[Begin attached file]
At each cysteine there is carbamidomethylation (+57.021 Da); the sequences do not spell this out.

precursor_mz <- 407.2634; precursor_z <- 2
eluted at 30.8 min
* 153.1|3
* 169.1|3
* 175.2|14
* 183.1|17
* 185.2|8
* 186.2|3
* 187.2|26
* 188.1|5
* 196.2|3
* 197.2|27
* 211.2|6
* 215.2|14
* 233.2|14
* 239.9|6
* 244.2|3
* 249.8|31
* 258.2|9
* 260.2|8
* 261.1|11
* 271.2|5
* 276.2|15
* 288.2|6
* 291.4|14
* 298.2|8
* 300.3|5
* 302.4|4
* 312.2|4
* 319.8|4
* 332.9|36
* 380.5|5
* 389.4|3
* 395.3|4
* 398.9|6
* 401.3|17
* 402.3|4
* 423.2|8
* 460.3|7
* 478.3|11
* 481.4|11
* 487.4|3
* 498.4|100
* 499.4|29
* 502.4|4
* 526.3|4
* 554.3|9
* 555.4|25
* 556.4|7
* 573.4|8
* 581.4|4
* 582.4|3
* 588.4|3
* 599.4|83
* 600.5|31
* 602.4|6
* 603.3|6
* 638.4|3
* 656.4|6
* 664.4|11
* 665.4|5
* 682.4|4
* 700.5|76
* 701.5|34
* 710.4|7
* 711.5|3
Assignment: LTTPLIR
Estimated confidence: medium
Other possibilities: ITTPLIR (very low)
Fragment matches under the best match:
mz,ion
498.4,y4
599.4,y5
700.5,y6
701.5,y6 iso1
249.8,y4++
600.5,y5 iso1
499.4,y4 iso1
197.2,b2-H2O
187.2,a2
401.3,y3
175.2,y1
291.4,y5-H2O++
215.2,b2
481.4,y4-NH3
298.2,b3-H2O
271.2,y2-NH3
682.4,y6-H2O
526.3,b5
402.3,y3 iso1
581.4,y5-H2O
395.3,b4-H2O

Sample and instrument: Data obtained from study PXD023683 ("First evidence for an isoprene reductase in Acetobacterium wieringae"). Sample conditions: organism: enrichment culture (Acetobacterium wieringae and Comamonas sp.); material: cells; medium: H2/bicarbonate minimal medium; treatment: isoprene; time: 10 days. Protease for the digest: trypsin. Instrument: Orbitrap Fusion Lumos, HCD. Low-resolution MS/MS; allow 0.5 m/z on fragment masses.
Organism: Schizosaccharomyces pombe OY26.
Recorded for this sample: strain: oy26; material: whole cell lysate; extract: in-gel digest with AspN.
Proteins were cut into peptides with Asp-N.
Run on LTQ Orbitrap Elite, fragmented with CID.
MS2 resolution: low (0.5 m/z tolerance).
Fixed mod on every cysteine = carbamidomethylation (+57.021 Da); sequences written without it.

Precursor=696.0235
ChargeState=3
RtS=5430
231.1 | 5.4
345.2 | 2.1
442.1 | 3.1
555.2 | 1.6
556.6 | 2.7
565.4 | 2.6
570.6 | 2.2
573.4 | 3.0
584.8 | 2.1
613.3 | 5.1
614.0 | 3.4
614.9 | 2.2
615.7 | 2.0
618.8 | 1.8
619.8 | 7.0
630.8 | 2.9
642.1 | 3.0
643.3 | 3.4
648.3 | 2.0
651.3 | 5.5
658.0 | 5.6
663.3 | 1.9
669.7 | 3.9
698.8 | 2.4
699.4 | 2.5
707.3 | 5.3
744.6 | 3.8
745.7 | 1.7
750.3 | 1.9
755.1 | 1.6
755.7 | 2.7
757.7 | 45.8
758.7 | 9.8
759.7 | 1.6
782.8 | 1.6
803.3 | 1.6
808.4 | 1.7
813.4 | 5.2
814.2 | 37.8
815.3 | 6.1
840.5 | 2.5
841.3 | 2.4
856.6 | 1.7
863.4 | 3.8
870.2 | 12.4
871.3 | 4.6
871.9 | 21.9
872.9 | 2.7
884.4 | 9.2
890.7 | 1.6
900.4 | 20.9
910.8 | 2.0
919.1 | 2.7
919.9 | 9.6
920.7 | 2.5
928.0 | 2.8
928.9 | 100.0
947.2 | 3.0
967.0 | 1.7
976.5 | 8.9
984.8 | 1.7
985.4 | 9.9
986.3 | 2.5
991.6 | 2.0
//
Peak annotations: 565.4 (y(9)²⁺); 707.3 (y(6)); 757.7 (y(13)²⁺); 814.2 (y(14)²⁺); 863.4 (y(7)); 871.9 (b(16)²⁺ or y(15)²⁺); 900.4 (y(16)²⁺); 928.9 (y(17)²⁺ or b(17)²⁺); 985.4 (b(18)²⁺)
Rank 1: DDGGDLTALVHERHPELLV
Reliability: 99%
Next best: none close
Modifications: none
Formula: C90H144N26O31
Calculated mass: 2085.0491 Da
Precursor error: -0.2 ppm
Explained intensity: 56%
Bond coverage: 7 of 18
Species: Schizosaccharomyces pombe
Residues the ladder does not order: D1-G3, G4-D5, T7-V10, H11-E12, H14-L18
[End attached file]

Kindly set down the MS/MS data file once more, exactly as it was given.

At each cysteine there is carbamidomethylation (+57.021 Da); the sequences do not spell this out.

precursor_mz <- 407.2634; precursor_z <- 2
eluted at 30.8 min
* 153.1|3
* 169.1|3
* 175.2|14
* 183.1|17
* 185.2|8
* 186.2|3
* 187.2|26
* 188.1|5
* 196.2|3
* 197.2|27
* 211.2|6
* 215.2|14
* 233.2|14
* 239.9|6
* 244.2|3
* 249.8|31
* 258.2|9
* 260.2|8
* 261.1|11
* 271.2|5
* 276.2|15
* 288.2|6
* 291.4|14
* 298.2|8
* 300.3|5
* 302.4|4
* 312.2|4
* 319.8|4
* 332.9|36
* 380.5|5
* 389.4|3
* 395.3|4
* 398.9|6
* 401.3|17
* 402.3|4
* 423.2|8
* 460.3|7
* 478.3|11
* 481.4|11
* 487.4|3
* 498.4|100
* 499.4|29
* 502.4|4
* 526.3|4
* 554.3|9
* 555.4|25
* 556.4|7
* 573.4|8
* 581.4|4
* 582.4|3
* 588.4|3
* 599.4|83
* 600.5|31
* 602.4|6
* 603.3|6
* 638.4|3
* 656.4|6
* 664.4|11
* 665.4|5
* 682.4|4
* 700.5|76
* 701.5|34
* 710.4|7
* 711.5|3
Assignment: LTTPLIR
Estimated confidence: medium
Other possibilities: ITTPLIR (very low)
Fragment matches under the best match:
mz,ion
498.4,y4
599.4,y5
700.5,y6
701.5,y6 iso1
249.8,y4++
600.5,y5 iso1
499.4,y4 iso1
197.2,b2-H2O
187.2,a2
401.3,y3
175.2,y1
291.4,y5-H2O++
215.2,b2
481.4,y4-NH3
298.2,b3-H2O
271.2,y2-NH3
682.4,y6-H2O
526.3,b5
402.3,y3 iso1
581.4,y5-H2O
395.3,b4-H2O

Sample and instrument: Data obtained from study PXD023683 ("First evidence for an isoprene reductase in Acetobacterium wieringae"). Sample conditions: organism: enrichment culture (Acetobacterium wieringae and Comamonas sp.); material: cells; medium: H2/bicarbonate minimal medium; treatment: isoprene; time: 10 days. Protease for the digest: trypsin. Instrument: Orbitrap Fusion Lumos, HCD. Low-resolution MS/MS; allow 0.5 m/z on fragment masses.
Organism: Schizosaccharomyces pombe OY26.
Recorded for this sample: strain: oy26; material: whole cell lysate; extract: in-gel digest with AspN.
Proteins were cut into peptides with Asp-N.
Run on LTQ Orbitrap Elite, fragmented with CID.
MS2 resolution: low (0.5 m/z tolerance).
Fixed mod on every cysteine = carbamidomethylation (+57.021 Da); sequences written without it.

Precursor=696.0235
ChargeState=3
RtS=5430
231.1 | 5.4
345.2 | 2.1
442.1 | 3.1
555.2 | 1.6
556.6 | 2.7
565.4 | 2.6
570.6 | 2.2
573.4 | 3.0
584.8 | 2.1
613.3 | 5.1
614.0 | 3.4
614.9 | 2.2
615.7 | 2.0
618.8 | 1.8
619.8 | 7.0
630.8 | 2.9
642.1 | 3.0
643.3 | 3.4
648.3 | 2.0
651.3 | 5.5
658.0 | 5.6
663.3 | 1.9
669.7 | 3.9
698.8 | 2.4
699.4 | 2.5
707.3 | 5.3
744.6 | 3.8
745.7 | 1.7
750.3 | 1.9
755.1 | 1.6
755.7 | 2.7
757.7 | 45.8
758.7 | 9.8
759.7 | 1.6
782.8 | 1.6
803.3 | 1.6
808.4 | 1.7
813.4 | 5.2
814.2 | 37.8
815.3 | 6.1
840.5 | 2.5
841.3 | 2.4
856.6 | 1.7
863.4 | 3.8
870.2 | 12.4
871.3 | 4.6
871.9 | 21.9
872.9 | 2.7
884.4 | 9.2
890.7 | 1.6
900.4 | 20.9
910.8 | 2.0
919.1 | 2.7
919.9 | 9.6
920.7 | 2.5
928.0 | 2.8
928.9 | 100.0
947.2 | 3.0
967.0 | 1.7
976.5 | 8.9
984.8 | 1.7
985.4 | 9.9
986.3 | 2.5
991.6 | 2.0
//
Peak annotations: 565.4 (y(9)²⁺); 707.3 (y(6)); 757.7 (y(13)²⁺); 814.2 (y(14)²⁺); 863.4 (y(7)); 871.9 (b(16)²⁺ or y(15)²⁺); 900.4 (y(16)²⁺); 928.9 (y(17)²⁺ or b(17)²⁺); 985.4 (b(18)²⁺)
Rank 1: DDGGDLTALVHERHPELLV
Reliability: 99%
Next best: none close
Modifications: none
Formula: C90H144N26O31
Calculated mass: 2085.0491 Da
Precursor error: -0.2 ppm
Explained intensity: 56%
Bond coverage: 7 of 18
Species: Schizosaccharomyces pombe
Residues the ladder does not order: D1-G3, G4-D5, T7-V10, H11-E12, H14-L18